Posted: Wed 28th Jun 2023

More time needed for Powys school financial recovery plans to work

news.wales / newyddion.cymru
This article is old - Published: Wednesday, Jun 28th, 2023

Members of a scrutiny committee have been told by an education chief that recovery plans for schools in financial deficit need time to work. ‌​‌​‌​​​‍‌​‌​​‌‌‌‍‌​‌‌​​‌​‍‌​‌‌‌​‌‌‍‌​‌‌‌‌​​

School finances were discussed at a meeting of Powys County Council’s Learning and Skills scrutiny committee on Wednesday, June 21 ‌​‌​‌​​​‍‌​‌​​‌‌‌‍‌​‌‌​​‌​‍‌​‌‌‌​‌‌‍‌​‌‌‌‌​​

In recent weeks schools and their governing bodies have finalised and submitted their budgets for this financial year to the council. ‌​‌​‌​​​‍‌​‌​​‌‌‌‍‌​‌‌​​‌​‍‌​‌‌‌​‌‌‍‌​‌‌‌‌​​

They have also forecast for the next two years where they will be at the end of the 2025/2026 financial year. ‌​‌​‌​​​‍‌​‌​​‌‌‌‍‌​‌‌​​‌​‍‌​‌‌‌​‌‌‍‌​‌‌‌‌​​

Secondary school budgets are set to fall off a cliff edge as the report predicts they could cumulatively be £3.2 million in deficit by the end of March 2024 and £5.736 million in deficit by the end of March 2026 ‌​‌​‌​​​‍‌​‌​​‌‌‌‍‌​‌‌​​‌​‍‌​‌‌‌​‌‌‍‌​‌‌‌‌​​

The primary school sector is in better financial health and is predicted to post a £3.175 million cumulative surplus by the end of March 2024, but by the end of March 2026 this is forecast to drop to a surplus of £672,000. ‌​‌​‌​​​‍‌​‌​​‌‌‌‍‌​‌‌​​‌​‍‌​‌‌‌​‌‌‍‌​‌‌‌‌​​

The situation has raised fears that some subjects will stop being taught as schools will need to lose staff in an attempt to balance budgets – and this could lead to an exodus of pupils leaving to be taught over the border in England or in other Welsh counties. ‌​‌​‌​​​‍‌​‌​​‌‌‌‍‌​‌‌​​‌​‍‌​‌‌‌​‌‌‍‌​‌‌‌‌​​

Committee chairman, Conservative Cllr Gwynfor Thomas said: “There’s a certain amount of shock at the figures before us and the deterioration in primary sector is a swing we’ve never seen before. ‌​‌​‌​​​‍‌​‌​​‌‌‌‍‌​‌‌​​‌​‍‌​‌‌‌​‌‌‍‌​‌‌‌‌​​

“It suggests we’re underfunded or doing it in an improper way.” ‌​‌​‌​​​‍‌​‌​​‌‌‌‍‌​‌‌​​‌​‍‌​‌‌‌​‌‌‍‌​‌‌‌‌​​

An attack line during the budget discussion earlier this year by the Conservatives in Powys has been to say that school funding is around £4 million short. ‌​‌​‌​​​‍‌​‌​​‌‌‌‍‌​‌‌​​‌​‍‌​‌‌‌​‌‌‍‌​‌‌‌‌​​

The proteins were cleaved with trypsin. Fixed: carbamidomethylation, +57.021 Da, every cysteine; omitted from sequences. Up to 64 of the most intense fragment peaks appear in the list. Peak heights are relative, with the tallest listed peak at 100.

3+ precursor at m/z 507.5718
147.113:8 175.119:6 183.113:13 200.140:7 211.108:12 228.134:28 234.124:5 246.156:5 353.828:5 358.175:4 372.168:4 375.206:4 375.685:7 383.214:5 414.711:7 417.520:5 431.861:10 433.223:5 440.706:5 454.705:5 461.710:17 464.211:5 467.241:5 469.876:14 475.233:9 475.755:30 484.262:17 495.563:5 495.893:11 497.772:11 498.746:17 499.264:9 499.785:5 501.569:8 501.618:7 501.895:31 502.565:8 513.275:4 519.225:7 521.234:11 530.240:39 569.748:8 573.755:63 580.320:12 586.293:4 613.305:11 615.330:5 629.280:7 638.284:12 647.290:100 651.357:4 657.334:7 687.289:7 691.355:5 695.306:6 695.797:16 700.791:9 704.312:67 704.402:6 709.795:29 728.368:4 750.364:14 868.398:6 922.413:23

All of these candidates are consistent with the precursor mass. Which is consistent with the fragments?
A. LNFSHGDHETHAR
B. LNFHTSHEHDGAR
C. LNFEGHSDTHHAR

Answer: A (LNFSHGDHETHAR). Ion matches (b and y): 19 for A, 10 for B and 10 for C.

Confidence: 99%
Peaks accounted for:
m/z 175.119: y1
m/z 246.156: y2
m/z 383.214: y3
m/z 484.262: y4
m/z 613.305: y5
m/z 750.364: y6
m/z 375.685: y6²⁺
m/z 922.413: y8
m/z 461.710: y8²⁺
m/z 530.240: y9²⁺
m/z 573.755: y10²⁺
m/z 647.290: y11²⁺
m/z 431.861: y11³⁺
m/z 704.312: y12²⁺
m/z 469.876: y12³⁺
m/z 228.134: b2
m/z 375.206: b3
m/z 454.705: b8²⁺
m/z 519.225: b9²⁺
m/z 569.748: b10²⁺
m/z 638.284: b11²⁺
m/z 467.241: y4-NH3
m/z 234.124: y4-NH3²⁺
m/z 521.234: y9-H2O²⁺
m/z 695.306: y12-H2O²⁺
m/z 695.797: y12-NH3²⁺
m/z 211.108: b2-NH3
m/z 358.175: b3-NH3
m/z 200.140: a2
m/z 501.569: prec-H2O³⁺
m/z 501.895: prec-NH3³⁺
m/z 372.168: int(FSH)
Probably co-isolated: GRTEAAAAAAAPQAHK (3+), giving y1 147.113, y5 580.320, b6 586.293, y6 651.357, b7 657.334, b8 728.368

At the meeting Labour’s finance portfolio holder Cllr David Thomas pointed out that school funding this year has increased by £4.5 million. ‌​‌​‌​​​‍‌​‌​​‌‌‌‍‌​‌‌​​‌​‍‌​‌‌‌​‌‌‍‌​‌‌‌‌​​

But money has been taken out of the delegated schools reserve with and schools especially in the primary sector expected to use the surplus money they have to tide them through this year. ‌​‌​‌​​​‍‌​‌​​‌‌‌‍‌​‌‌​​‌​‍‌​‌‌‌​‌‌‍‌​‌‌‌‌​​

Cllr Thomas said: “The budget awarded to schools was £84 million. ‌​‌​‌​​​‍‌​‌​​‌‌‌‍‌​‌‌​​‌​‍‌​‌‌‌​‌‌‍‌​‌‌‌‌​​

“The reason why that £3.8million was taken from reserves in the school budget system is the fact they were over inflated because of the award or grants during the Covid-19 crisis in particular which weren’t required. ‌​‌​‌​​​‍‌​‌​​‌‌‌‍‌​‌‌​​‌​‍‌​‌‌‌​‌‌‍‌​‌‌‌‌​​

“If you look at the cumulative surpluses for 2023/2024 and 2024/2025 the majority of schools are in surplus and that underlines the fact that a lot of these surpluses were overinflated because of these late grants coming in. ‌​‌​‌​​​‍‌​‌​​‌‌‌‍‌​‌‌​​‌​‍‌​‌‌‌​‌‌‍‌​‌‌‌‌​​

“I do accept we can’t continue like this because eventually these surpluses will deplete – that’s something we have to address.” ‌​‌​‌​​​‍‌​‌​​‌‌‌‍‌​‌‌​​‌​‍‌​‌‌‌​‌‌‍‌​‌‌‌‌​​

This year 16 schools have submitted budgets that are in unlicensed positions. ‌​‌​‌​​​‍‌​‌​​‌‌‌‍‌​‌‌​​‌​‍‌​‌‌‌​‌‌‍‌​‌‌‌‌​​

Recovery plans expected to explain how these schools will endeavour to get back into a balanced budget position. ‌​‌​‌​​​‍‌​‌​​‌‌‌‍‌​‌‌​​‌​‍‌​‌‌‌​‌‌‍‌​‌‌‌‌​​

Cllr Thomas said: “Before we draw judgement on 2025/2026, we have to see how those recovery plans pan out and how effective the work our officers are doing with schools to reduce the deficits.” ‌​‌​‌​​​‍‌​‌​​‌‌‌‍‌​‌‌​​‌​‍‌​‌‌‌​‌‌‍‌​‌‌‌‌​​

He added that he would take the committee’s concerns back to cabinet. ‌​‌​‌​​​‍‌​‌​​‌‌‌‍‌​‌‌​​‌​‍‌​‌‌‌​‌‌‍‌​‌‌‌‌​​

By BBC LDRS ‌​‌​‌​​​‍‌​‌​​‌‌‌‍‌​‌‌​​‌​‍‌​‌‌‌​‌‌‍‌​‌‌‌‌​​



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